"A book for all fans of musical theatre and a must for directors and actors." -- The Drama Book Shop

"His profound disclosures are likely to imbue even the most casual fan with a new appreciation and understanding of musical theatre." -- Stonewall News Northwest

Scott Miller's third musical theatre book, Rebels with Applause: Broadway's Ground-Breaking Musicals, is now in its second printing, with chapters on Hair, Rent, Oklahoma!, Pal Joey, Sondheim's Anyone Can Whistle, Floyd Collins, Jacques Brel, The Cradle Will Rock, Songs for a New World, and The Ballad of Little Mikey. Order it now from!

Deconstructing Harold Hill


"A deep-dish analysis (for actors and directors alike) of [The Music Man] and others like the current Chicago and the dearly departed Ragtime." -- Playbill

"Miller’s book is too fascinating to be hogged by would-be directors. Students of theater will find it a godsend, and general audience members for musical theater should find it quite appealing. -- Booklist

"Miller's insights and analyses are consistently fresh and fascinating." -- Encore

"There are books in which an author constructs a workmanlike puzzle built of painstakingly thorough research, and there are books in which an author creates, more or less, a testament to a lifelong love. Such is Deconstructing Harold Hill, in which Scott Miller displays such sustained passion for musical theatre that it can only be that this man lives his life for the medium . . . The chapters are all presented in an infectiously readable, undeniably intelligent manner that should be a happy help to theatre professionals interested in producing a particular show." -- Backstage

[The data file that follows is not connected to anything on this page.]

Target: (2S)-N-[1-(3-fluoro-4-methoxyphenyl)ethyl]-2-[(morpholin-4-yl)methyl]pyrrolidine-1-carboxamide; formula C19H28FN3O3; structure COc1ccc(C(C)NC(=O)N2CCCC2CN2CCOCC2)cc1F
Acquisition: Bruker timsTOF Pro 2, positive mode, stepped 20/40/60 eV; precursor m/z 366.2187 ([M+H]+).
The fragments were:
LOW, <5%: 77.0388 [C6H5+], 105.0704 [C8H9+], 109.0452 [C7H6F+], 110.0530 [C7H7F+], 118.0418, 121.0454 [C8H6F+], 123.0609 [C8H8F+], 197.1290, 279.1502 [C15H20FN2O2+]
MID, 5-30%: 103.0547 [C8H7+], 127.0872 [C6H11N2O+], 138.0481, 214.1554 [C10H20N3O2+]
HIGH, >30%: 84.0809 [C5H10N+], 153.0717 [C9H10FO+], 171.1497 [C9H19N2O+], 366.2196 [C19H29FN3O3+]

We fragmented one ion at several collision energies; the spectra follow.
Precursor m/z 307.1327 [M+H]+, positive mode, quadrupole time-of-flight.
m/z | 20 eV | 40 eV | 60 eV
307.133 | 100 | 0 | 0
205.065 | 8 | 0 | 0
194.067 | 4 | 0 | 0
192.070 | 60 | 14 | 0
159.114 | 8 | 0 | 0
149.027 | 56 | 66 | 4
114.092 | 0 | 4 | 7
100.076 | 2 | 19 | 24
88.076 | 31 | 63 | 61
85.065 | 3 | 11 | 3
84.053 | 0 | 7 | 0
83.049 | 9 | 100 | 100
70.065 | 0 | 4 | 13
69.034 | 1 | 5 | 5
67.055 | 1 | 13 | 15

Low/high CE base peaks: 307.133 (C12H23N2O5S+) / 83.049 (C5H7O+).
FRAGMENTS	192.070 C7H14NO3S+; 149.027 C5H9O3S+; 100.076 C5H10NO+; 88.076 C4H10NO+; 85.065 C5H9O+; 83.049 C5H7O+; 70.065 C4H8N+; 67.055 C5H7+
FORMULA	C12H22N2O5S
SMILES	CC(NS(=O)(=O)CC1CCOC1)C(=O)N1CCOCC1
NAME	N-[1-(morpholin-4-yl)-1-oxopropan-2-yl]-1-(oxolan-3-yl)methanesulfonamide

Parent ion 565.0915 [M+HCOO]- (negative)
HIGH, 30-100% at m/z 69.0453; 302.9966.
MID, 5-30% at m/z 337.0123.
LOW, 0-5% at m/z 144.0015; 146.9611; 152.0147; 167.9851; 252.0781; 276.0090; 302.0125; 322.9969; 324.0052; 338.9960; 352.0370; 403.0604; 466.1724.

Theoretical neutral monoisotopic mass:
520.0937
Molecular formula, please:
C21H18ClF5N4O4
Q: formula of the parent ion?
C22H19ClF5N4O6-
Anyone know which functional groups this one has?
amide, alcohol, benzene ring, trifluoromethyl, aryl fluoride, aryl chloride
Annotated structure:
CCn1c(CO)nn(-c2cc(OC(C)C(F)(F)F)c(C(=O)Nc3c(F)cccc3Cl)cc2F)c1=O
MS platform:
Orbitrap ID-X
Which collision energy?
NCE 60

"I have a feeling from this book that there is one American director who is imaginative and daring with his new productions of classic American musicals: Scott Miller. I’ve got to get out to The New Line Theatre in St. Louis." -- Peter Filichia,

Deconstructing Harold Hill is a one-stop smorgasbord of delicious information and penetrating, thoughtful analysis of another collection of great musicals. Structured like Miller’s first book, with one show per juicy chapter, this books includes explorations of Ragtime, Camelot, Chicago, Passion, The Music Man, March of the Falsettos, Sunday in the Park with George, and The King and I (Heinemann Publishing, ISBN 0325001669, $19.95). Available in bookstores or order it now through

From Assassins to West Side Story


"From Assassins to West Side Story is that rare theater textbook that is so articulate, insightful, and downright playful that it can be read simply for pleasure." – The Editors at

"Our highest recommendation." – Stage Directions Magazine

"[Miller] aims at the heart of each work and reaches it with artistic insight." – Library Journal

"A must for anyone in theatre." -- The Drama Book Shop

Anybody who loves musicals will love From Assassins to West Side Story: The Director's Guide to Musical Theatre, written by New Line Theatre's artistic director Scott Miller (Heinemann Publishing, ISBN 0-435-08699-5, $19.95). Available at your local bookstore or through order it now through

This is a book for directors, actors, designers, students, and anyone else who loves musicals. It's accessible for people with no training, yet in-depth enough for experienced professionals. Each chapter analyzes one musical, including chapters on Assassins, Cabaret, Carousel, Company, Godspell, Gypsy, How to Succeed, Into the Woods, Jesus Christ Superstar, Les Misérables, Man of La Mancha, Merrily We Roll Along, My Fair Lady, Pippin, Sweeney Todd, and West Side Story.